Finding and watching this TED Talk was such an important moment for me because I believe that knowing myself is the first step to being able to better understand the world. Truthfully, I believe that K-12 education does not focus enough on students learning about and discovering their sense of self. My sense of self has developed immensely due to blogging because sometimes when I write and then read over my writing, I’m able to discern trends and tendencies about how I act and respond to situations better than I can otherwise. I can then hypothesize about my future self in situations based on these observations. I’m still discovering more about myself everyday, and it makes me excited—I wish more students got the chance to experience this. As I move forward in life, I hope to learn more about ways to help other kids learn more about themselves because it’s an important part of growing up.

The Role of Student Voice in Education Transformation

Learning more about myself has also helped me learn more about ways that I can contribute to the movement to transform education. This year I served as an MVIFI (Mount Vernon Institute For Innovation) Fellow, which opened up a number of opportunities for me to lead all kinds of educators in conversations and challenges. In design thinking, we highly value and work with our users. The main users of schools are the students. So, it only makes sense that for us to re-design schools, we need to value and work with students. Not only is it helpful for students to provide feedback and be involved with ideating on projects, but it is also a huge confidence builder as a student to be talking with external mentors about “real world” issues, such as education transformation.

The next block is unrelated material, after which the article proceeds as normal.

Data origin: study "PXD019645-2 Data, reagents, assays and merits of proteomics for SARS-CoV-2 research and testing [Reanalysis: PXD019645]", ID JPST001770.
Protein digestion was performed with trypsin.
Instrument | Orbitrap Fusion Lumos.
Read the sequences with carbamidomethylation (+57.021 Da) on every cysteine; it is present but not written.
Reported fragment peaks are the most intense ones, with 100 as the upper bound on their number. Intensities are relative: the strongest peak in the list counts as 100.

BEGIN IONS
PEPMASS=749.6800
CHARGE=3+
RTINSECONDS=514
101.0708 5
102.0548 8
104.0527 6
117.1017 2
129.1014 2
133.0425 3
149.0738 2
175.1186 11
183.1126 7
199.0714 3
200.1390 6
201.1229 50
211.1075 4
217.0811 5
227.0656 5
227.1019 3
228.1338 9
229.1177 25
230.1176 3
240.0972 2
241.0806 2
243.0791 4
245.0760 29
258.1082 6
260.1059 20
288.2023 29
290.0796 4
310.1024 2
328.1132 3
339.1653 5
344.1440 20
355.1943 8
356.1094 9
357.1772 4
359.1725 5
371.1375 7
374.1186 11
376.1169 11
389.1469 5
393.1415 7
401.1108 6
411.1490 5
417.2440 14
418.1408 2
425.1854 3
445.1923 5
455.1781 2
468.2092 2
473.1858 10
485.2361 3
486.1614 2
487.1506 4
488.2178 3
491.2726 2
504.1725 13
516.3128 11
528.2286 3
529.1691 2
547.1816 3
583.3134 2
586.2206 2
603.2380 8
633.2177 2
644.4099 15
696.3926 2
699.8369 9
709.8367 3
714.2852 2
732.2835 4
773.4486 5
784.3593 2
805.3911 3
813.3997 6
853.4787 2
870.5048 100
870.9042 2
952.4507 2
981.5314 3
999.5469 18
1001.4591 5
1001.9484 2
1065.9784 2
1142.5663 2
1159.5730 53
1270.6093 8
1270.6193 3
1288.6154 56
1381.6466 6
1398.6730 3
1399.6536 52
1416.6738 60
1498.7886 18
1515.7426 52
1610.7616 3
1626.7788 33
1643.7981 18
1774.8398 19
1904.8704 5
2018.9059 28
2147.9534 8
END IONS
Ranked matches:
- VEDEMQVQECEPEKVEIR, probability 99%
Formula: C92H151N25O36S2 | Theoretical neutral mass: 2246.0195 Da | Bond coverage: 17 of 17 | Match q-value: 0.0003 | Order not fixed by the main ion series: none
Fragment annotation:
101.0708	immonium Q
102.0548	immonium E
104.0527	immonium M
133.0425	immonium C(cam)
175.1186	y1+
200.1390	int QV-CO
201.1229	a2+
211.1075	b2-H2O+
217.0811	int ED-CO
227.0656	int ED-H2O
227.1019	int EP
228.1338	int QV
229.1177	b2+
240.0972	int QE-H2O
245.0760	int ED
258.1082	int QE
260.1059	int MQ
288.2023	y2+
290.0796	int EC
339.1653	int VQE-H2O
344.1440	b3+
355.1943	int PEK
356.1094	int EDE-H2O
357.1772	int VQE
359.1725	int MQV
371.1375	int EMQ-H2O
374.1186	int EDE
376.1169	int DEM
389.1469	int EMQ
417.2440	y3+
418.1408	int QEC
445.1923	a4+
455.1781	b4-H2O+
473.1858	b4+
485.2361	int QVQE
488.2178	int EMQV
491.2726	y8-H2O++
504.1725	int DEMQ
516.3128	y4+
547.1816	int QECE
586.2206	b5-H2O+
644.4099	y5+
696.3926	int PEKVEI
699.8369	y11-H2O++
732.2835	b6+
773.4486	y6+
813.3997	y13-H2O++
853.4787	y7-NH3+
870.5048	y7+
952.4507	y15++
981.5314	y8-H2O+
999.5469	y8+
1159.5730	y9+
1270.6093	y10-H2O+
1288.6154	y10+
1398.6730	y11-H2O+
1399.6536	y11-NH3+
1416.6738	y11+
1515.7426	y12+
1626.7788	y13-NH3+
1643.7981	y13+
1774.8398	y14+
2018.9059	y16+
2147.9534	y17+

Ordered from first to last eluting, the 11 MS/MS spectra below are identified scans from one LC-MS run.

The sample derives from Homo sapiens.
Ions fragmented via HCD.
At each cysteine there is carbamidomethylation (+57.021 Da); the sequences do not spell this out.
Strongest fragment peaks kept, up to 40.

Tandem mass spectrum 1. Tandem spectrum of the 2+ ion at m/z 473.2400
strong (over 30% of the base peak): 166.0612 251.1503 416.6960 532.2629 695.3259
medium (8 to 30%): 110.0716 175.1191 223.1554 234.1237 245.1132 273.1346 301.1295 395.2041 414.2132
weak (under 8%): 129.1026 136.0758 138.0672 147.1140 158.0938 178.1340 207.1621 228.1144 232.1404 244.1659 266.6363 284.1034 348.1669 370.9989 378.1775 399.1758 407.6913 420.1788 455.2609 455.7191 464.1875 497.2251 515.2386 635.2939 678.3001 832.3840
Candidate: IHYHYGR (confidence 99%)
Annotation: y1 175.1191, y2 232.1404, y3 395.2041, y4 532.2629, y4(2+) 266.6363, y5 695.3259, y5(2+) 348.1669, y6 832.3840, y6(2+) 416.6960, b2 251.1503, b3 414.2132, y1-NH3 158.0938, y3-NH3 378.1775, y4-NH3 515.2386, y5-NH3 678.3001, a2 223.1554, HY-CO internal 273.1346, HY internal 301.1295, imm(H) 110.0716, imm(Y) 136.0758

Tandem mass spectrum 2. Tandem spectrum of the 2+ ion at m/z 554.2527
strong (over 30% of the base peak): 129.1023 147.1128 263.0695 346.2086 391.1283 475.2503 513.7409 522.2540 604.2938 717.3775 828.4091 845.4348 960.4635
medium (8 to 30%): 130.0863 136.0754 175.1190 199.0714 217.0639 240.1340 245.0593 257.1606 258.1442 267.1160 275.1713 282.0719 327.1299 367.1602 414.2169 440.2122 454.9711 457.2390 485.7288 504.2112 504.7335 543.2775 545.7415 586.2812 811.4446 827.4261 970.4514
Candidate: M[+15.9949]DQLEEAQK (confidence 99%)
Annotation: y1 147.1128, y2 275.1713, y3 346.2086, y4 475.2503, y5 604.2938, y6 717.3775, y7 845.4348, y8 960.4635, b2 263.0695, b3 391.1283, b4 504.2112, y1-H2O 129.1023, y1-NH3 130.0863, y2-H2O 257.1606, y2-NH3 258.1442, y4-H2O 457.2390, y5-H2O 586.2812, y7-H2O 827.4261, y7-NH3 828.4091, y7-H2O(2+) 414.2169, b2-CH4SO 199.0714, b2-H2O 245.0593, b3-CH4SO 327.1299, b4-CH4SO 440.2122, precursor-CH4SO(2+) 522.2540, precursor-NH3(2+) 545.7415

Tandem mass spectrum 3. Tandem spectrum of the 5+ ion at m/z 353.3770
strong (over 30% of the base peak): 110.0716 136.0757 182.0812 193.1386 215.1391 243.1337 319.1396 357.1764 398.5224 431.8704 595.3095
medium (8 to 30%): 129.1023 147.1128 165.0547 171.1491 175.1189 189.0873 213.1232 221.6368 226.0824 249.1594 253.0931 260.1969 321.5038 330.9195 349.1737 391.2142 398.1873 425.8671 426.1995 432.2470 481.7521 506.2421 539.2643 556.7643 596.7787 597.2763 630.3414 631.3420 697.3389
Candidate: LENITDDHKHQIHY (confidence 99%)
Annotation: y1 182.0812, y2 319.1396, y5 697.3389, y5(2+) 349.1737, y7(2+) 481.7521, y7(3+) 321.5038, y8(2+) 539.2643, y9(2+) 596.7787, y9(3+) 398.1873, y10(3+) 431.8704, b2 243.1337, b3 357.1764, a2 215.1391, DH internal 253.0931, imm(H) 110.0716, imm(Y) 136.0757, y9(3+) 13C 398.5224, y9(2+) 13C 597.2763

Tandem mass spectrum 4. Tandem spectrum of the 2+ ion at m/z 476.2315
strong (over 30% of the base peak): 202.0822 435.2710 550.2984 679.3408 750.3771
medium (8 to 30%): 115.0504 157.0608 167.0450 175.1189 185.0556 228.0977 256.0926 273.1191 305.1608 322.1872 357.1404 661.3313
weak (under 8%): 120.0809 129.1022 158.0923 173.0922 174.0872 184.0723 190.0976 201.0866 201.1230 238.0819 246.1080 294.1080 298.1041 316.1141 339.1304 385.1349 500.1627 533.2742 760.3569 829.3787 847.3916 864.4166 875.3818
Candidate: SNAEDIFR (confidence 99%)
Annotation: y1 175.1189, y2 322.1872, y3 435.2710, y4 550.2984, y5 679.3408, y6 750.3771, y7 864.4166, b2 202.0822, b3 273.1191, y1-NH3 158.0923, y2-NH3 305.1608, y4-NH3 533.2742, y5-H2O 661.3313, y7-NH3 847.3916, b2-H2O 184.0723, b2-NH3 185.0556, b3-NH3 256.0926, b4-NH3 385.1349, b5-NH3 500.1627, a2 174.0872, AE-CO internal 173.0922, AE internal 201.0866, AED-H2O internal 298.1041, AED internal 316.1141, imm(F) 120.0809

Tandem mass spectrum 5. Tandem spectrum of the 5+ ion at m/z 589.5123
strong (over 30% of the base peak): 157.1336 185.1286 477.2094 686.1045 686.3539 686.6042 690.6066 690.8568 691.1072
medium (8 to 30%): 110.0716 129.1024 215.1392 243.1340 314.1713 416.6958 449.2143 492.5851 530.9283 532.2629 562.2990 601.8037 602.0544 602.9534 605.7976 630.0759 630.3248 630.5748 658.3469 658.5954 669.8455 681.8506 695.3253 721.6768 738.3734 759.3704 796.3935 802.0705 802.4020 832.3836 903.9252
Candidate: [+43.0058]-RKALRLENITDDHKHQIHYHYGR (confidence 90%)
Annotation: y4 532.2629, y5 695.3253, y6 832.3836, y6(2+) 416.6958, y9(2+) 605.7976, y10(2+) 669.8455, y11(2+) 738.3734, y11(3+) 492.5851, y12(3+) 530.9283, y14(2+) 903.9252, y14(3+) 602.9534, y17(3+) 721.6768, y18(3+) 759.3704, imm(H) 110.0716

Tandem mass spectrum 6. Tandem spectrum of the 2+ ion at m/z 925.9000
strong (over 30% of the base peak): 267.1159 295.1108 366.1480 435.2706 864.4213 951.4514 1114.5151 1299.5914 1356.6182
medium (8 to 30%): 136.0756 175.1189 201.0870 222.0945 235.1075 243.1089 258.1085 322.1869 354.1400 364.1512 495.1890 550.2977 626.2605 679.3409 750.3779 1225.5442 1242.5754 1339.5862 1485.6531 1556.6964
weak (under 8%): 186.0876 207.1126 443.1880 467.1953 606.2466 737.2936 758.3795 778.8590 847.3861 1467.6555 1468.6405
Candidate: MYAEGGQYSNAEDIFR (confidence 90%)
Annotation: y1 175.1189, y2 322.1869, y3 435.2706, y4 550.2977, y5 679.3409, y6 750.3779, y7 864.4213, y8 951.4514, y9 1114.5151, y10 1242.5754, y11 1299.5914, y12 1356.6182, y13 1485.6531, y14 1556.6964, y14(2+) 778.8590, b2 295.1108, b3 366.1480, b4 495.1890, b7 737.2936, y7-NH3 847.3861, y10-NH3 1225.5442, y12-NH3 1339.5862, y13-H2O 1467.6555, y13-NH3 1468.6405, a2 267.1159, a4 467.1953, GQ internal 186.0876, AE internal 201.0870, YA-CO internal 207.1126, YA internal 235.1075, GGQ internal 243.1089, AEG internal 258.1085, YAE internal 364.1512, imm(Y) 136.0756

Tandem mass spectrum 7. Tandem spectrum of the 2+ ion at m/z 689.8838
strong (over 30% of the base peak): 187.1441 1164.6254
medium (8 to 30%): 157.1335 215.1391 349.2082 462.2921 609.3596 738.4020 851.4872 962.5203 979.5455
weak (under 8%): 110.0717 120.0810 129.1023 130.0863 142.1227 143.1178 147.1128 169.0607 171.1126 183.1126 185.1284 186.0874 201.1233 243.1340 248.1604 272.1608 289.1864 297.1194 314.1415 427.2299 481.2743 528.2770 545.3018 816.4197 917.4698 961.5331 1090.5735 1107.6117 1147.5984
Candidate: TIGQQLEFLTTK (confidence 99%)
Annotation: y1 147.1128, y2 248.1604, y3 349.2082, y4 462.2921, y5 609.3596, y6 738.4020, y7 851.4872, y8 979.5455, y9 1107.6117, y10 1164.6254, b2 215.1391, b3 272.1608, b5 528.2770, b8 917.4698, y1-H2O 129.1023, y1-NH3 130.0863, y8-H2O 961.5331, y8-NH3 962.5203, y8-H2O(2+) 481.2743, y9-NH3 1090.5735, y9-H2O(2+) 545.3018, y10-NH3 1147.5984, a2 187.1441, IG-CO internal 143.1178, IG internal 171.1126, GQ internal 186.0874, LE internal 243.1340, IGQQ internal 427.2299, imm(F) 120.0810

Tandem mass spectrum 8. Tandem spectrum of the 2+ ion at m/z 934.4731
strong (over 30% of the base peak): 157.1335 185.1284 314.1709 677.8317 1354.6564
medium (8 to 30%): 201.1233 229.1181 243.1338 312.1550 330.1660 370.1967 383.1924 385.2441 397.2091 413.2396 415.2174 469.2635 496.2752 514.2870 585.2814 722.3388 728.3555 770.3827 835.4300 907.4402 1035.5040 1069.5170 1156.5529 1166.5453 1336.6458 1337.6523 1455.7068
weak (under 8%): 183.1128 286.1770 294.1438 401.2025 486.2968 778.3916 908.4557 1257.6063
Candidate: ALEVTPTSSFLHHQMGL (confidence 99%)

In the business world, a good trade is only made when there is “mutual value”—when both parties gain something from the transaction. In my opinion, adding student voice to education conversations is a mutually beneficial transaction at its finest. Students gain confidence and practice in real-world skills like communication and problem solving, while the adults gain fresh manpower, as well as new ideas and insights from people in the generation they are designing for.

And, thinking like a kid often makes the world seem more magical and full of possibilities. When I imagine the future of education, I see a wondrous realm of malleable potential. That’s the vision I hope everyone can learn to see. If we aren’t using student voice in the process of reimagining education, then we will never reach our greatest potential.

All of these key learning moments from this past year have been made even greater in my mind because I was able to reflect upon them on my blog. Blogging has given me a place to share my story in a way that allows me to easily look back and find trends and connections between my observations. And, on top of everything, I’m constantly expanding my network and getting new opportunities. I know I’m not the best writer in the world, and I know it’s the area that I could most improve on. But, since I’ve been blogging, I’ve developed a new confidence and joy in my writing. Writing helps us think, reflecting helps us grow, and sharing helps make the world a better place—blogging is all three in one!